Creative Leadership – A Tipping Point

For the last couple of years or so I’ve been experimenting with art. Partly as a tool to enable others to make work better, and partly for the sheer hell of it. One of the best things about making paintings and sketches, is the opportunity to send them to other people. I’ve come to love my regular trips to the Post Office where I wave goodbye to these little works of art. My work has ended up in many places across the UK, and in several States in America. I am grateful for the opportunity to share, and for the feedback I receive.

Tipping Point

Yesterday I arrived home after a long day of work and fun. I was greeted by an original piece of artwork by Alison Chisnell. Even though I knew it was on the way, the arrival of this wonderful little sky scene stopped me in my tracks. This is the first time that I can recall a piece of art coming back in the other direction, to me instead of from me, and I am uplifted and delighted to be the recipient of such a kind gift. The picture reminds me of my very recent walk in Cornwall with Flora, and the fact that it arrived with me just as Creative Leadership is launching, is surely a good omen.

Small is the New Significant

When he was interviewed about the Principles of Creative Leadership over at Fast Company, Sir Ken Robinson said, “Creativity is not some exotic, optional extra. It’s a strategic issue.” I agree with him, and I also think it should occupy some of the smaller, day to day space in our lives too. It’s as much about looking for the next small thing, as the next big thing. As my friend David Zinger so eloquently puts it, “Small is the new significant”. Amen to that.

 

4 thoughts on “Creative Leadership – A Tipping Point

  1. Alison Chisnell

    Hi Doug

    Well…what a lot of power a little bit of creativity can have! I was thrilled to send you the little postcard painting and even more delighted and proud to see it appear on your blog! Thank you.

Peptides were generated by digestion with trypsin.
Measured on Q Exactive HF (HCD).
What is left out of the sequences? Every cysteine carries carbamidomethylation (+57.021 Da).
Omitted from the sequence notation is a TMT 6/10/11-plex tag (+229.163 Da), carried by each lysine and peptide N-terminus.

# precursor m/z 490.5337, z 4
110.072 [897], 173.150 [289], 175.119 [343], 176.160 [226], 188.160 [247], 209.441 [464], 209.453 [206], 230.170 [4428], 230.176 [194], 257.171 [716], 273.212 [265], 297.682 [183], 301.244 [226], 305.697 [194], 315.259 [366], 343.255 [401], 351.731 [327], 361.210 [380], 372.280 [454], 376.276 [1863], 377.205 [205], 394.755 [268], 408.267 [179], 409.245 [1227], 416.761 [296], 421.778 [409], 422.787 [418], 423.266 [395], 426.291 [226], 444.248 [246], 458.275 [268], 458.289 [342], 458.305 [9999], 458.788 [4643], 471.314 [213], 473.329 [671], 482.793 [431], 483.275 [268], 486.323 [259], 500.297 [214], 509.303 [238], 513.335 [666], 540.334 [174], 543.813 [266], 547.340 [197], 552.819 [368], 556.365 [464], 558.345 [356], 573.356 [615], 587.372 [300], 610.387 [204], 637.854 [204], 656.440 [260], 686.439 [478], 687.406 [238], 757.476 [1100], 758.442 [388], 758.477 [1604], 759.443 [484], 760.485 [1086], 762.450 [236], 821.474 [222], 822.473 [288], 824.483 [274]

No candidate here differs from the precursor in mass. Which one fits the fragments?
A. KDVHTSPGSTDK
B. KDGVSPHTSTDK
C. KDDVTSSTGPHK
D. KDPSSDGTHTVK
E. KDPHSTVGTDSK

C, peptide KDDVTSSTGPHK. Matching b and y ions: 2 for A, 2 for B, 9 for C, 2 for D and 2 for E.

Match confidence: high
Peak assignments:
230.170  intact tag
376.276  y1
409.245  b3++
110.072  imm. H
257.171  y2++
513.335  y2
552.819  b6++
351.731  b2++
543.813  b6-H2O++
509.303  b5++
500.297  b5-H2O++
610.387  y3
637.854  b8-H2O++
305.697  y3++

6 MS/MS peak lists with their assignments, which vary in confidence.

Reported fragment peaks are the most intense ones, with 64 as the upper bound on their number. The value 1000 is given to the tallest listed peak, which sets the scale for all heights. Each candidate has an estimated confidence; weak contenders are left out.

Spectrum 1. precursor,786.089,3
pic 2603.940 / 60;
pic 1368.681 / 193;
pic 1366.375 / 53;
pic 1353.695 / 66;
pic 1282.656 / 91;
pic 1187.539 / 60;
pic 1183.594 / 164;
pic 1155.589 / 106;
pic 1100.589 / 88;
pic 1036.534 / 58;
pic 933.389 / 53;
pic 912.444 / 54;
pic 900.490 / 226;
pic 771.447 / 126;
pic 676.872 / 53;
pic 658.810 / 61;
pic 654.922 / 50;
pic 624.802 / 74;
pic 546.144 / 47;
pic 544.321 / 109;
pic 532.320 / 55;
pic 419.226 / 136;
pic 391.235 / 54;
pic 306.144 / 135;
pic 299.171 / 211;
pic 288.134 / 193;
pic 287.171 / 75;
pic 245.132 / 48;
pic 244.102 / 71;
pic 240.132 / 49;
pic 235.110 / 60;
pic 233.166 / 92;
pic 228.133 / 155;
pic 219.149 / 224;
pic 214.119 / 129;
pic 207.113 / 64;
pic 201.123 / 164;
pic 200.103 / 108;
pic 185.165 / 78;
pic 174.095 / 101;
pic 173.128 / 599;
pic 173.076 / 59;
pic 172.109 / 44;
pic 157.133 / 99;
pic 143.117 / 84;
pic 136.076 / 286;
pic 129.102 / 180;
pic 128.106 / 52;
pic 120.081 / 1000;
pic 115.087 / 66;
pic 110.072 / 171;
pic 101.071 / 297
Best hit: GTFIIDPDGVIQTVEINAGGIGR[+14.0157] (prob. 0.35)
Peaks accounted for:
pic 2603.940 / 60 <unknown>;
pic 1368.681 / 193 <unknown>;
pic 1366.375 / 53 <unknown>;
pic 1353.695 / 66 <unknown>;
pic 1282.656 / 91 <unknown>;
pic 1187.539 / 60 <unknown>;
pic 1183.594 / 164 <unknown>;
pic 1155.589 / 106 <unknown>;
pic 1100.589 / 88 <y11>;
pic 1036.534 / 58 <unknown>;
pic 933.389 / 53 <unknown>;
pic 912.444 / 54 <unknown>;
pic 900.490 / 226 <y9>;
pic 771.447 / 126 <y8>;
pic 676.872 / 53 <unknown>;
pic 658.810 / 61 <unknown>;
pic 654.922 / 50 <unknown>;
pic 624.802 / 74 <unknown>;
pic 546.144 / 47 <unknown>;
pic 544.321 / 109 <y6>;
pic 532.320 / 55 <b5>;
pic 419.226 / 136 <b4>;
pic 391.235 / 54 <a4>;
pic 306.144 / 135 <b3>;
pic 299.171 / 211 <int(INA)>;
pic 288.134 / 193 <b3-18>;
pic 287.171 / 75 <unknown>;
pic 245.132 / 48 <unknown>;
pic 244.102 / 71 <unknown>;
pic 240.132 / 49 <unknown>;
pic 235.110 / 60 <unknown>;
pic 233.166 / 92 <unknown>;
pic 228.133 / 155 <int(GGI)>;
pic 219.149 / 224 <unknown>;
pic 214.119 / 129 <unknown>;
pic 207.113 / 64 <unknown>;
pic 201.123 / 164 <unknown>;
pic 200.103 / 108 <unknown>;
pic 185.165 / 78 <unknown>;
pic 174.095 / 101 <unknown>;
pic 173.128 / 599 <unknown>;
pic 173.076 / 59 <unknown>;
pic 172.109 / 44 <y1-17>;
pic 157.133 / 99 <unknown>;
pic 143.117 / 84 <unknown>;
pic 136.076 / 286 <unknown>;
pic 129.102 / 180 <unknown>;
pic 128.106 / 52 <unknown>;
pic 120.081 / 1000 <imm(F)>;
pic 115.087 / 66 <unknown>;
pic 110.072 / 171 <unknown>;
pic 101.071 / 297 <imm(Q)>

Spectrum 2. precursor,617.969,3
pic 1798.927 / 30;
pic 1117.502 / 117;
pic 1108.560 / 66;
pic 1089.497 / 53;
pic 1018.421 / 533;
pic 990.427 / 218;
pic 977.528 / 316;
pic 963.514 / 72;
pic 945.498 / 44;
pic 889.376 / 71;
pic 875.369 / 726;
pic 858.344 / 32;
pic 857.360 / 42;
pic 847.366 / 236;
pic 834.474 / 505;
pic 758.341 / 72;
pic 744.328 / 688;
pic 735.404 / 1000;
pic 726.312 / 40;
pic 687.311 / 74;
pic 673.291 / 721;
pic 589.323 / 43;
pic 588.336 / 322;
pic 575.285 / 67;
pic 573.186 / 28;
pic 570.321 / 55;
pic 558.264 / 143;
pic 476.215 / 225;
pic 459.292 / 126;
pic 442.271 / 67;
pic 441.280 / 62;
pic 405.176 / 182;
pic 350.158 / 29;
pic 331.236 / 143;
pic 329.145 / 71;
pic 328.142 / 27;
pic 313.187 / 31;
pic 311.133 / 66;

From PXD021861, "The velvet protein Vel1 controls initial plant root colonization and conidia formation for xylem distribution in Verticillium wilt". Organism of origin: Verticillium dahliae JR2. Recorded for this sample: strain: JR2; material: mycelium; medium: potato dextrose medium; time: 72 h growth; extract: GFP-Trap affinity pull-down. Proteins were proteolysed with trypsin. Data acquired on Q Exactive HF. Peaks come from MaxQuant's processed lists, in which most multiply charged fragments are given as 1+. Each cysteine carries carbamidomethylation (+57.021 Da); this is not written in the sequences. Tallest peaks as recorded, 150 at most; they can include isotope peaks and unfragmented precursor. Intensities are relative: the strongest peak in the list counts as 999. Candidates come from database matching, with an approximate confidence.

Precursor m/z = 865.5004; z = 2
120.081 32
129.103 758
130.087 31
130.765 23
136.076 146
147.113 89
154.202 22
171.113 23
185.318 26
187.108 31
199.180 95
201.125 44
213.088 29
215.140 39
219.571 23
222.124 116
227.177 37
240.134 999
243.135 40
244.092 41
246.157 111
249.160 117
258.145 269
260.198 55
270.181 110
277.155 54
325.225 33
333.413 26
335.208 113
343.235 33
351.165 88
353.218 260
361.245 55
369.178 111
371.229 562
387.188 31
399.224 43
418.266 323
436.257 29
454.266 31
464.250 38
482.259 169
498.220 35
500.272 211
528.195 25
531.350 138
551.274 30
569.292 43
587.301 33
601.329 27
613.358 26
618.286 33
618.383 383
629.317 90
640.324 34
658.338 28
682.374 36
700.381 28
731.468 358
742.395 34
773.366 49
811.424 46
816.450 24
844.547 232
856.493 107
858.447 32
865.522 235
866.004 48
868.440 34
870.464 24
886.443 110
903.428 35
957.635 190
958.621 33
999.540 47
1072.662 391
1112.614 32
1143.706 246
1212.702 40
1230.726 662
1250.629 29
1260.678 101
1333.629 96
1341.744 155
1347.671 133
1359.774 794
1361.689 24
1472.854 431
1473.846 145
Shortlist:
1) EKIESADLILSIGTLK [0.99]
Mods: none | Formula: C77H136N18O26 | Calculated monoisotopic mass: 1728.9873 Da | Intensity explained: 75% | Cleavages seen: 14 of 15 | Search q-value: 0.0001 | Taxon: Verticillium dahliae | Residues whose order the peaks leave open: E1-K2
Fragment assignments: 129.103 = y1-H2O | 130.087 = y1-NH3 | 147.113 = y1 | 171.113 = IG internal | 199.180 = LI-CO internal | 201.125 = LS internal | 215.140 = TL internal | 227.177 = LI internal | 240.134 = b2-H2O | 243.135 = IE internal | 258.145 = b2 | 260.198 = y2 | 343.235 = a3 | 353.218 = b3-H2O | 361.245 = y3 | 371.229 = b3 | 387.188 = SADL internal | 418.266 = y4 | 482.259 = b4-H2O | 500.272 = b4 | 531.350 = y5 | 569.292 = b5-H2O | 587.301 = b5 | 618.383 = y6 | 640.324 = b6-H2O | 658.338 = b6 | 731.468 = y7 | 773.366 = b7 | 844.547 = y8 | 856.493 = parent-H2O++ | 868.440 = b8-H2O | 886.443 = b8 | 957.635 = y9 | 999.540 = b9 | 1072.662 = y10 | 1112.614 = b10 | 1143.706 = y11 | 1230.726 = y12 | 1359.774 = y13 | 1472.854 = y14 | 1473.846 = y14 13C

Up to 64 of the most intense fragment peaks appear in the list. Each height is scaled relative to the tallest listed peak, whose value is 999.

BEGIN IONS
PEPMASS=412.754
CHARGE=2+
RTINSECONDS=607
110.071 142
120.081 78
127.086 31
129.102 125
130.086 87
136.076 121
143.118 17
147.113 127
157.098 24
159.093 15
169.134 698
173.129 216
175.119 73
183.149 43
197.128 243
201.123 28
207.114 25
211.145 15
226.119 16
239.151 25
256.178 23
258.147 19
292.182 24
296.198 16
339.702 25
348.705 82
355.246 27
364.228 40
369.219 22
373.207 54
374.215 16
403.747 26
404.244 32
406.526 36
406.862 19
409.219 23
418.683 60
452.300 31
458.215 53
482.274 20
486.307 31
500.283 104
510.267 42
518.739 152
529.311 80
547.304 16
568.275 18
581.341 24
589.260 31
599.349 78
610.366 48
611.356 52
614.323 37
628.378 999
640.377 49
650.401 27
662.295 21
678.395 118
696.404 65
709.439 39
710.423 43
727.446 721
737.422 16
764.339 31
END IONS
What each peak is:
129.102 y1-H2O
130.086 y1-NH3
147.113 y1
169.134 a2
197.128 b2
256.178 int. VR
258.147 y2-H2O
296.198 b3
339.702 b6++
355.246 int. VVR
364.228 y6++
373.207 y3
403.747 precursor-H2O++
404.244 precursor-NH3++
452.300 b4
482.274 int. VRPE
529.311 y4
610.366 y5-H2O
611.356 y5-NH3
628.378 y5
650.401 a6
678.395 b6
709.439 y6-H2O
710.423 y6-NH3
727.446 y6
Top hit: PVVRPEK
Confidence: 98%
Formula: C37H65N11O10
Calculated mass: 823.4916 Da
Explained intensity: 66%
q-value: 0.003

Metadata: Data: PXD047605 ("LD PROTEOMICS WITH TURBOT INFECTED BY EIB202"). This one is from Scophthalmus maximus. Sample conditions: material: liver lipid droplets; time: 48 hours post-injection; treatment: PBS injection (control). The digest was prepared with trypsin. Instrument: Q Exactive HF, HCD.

I’m very much at the beginning of my journey to learn to paint in watercolours, as you know. For me, what I learnt through creating this, writing a note to you on the back and sending it through the post is this: that it is good to take risks, that you don’t have to wait until something is perfect before you share it with someone you trust and that we all have the power to create something, if we want to use it. Also, remembering not to apologise and excuse it for not being as polished as something that someone more experienced might create, but to simply let it be and enable it to stand on its own merits. It’s very empowering, engaging and motivating – suprisingly so and far more so than I expected.

    I love the fact that I’ve helped to make sure that what you have been so good at ensuring goes around has come back to you in a lovely way for you to experience too 🙂

    Reply
  2. julia briggs

    small is the new significant. Brill. People always want to do big dramatic things (are we thinking ‘let’s put on a transformation programme’?) but it’s the little things that can turn, over time, into a pretty substantial change. Makes me think of random acts of kindness…..

    Reply
  3. Doug Shaw Post author

    Alison David and Julia – thank you. So much learning and encouragement in your three wonderful comments.

    Reply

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